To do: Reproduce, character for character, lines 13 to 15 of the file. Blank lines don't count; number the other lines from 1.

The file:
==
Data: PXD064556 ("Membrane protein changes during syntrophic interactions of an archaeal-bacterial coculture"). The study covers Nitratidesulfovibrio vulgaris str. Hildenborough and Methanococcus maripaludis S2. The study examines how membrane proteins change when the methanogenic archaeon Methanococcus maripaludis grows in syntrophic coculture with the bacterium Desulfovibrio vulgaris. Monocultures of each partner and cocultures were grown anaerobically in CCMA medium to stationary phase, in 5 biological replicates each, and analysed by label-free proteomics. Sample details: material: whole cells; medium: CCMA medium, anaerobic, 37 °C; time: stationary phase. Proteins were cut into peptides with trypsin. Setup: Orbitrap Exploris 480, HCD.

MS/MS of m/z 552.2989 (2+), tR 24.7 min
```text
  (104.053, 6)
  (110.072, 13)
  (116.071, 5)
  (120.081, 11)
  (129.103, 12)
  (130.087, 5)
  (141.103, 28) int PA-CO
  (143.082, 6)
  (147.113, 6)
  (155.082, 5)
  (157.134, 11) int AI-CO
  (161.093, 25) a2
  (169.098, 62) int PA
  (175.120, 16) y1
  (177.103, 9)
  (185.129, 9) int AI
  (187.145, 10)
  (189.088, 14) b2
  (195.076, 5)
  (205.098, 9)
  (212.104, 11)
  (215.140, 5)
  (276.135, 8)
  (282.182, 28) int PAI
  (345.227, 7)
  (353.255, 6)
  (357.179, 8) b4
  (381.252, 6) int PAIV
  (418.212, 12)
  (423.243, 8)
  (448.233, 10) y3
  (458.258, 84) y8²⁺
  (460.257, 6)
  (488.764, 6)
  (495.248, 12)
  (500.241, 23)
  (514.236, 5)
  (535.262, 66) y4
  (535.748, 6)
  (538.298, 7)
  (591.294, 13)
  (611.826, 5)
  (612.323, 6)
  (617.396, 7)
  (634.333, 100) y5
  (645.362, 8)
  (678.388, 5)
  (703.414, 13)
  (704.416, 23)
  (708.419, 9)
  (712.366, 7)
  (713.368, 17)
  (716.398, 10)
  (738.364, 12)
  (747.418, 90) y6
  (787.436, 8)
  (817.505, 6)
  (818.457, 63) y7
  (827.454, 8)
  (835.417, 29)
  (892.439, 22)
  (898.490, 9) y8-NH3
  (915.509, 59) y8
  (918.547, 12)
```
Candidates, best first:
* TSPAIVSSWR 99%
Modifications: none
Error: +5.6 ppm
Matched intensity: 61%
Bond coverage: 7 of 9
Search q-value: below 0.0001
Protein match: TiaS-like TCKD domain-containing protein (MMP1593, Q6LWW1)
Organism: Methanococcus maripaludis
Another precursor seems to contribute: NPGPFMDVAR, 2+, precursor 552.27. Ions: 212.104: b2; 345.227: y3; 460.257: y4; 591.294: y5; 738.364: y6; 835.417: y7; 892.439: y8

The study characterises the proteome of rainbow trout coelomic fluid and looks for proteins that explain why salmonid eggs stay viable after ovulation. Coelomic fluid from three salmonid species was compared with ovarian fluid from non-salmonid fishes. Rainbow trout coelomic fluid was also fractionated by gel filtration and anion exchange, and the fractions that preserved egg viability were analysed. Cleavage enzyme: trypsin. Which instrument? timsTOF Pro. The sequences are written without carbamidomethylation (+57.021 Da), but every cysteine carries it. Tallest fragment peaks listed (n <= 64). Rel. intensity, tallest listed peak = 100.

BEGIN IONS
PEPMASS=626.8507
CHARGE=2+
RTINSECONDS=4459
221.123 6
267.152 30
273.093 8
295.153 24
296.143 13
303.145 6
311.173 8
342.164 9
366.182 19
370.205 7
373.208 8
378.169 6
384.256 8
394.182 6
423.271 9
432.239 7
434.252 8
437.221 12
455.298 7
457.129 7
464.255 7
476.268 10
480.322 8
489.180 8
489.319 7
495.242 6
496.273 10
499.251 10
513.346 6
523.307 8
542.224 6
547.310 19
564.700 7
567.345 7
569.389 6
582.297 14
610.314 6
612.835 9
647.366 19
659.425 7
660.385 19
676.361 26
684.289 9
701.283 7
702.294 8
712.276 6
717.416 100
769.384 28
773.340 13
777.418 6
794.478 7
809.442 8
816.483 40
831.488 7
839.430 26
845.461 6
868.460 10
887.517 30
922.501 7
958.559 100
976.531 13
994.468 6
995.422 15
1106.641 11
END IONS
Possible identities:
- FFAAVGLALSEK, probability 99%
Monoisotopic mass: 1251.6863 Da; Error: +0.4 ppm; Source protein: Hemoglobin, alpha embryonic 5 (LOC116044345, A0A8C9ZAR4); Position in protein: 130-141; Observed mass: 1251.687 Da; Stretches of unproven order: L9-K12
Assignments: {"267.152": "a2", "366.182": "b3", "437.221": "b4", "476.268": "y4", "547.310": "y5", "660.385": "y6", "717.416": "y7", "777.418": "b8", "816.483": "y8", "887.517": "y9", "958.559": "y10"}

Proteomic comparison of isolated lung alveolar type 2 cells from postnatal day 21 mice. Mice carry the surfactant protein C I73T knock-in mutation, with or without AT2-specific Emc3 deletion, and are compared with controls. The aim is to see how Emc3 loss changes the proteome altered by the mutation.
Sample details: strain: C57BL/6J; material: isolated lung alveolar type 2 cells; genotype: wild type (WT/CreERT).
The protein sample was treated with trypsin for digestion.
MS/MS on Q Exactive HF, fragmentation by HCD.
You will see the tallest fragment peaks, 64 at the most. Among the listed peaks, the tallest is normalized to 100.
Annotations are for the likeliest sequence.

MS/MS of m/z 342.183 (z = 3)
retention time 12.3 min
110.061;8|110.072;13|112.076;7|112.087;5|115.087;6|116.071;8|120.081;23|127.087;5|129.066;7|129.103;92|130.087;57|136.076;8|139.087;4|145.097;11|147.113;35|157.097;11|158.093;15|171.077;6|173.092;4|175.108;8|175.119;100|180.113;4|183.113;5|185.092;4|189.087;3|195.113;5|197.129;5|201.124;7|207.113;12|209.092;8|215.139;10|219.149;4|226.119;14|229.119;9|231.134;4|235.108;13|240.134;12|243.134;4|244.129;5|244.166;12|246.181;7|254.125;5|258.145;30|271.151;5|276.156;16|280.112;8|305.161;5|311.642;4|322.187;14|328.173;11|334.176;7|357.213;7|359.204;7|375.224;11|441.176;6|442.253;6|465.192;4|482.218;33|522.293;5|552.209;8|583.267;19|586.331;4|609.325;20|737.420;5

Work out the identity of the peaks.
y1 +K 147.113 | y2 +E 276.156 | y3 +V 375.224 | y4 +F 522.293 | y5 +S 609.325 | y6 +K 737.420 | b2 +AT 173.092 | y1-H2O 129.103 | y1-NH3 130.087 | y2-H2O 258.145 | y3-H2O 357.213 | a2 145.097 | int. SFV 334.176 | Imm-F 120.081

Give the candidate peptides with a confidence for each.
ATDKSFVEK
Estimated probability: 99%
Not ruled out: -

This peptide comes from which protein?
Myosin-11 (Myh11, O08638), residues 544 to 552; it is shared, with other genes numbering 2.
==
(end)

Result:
  (155.082, 5)
  (157.134, 11) int AI-CO
  (161.093, 25) a2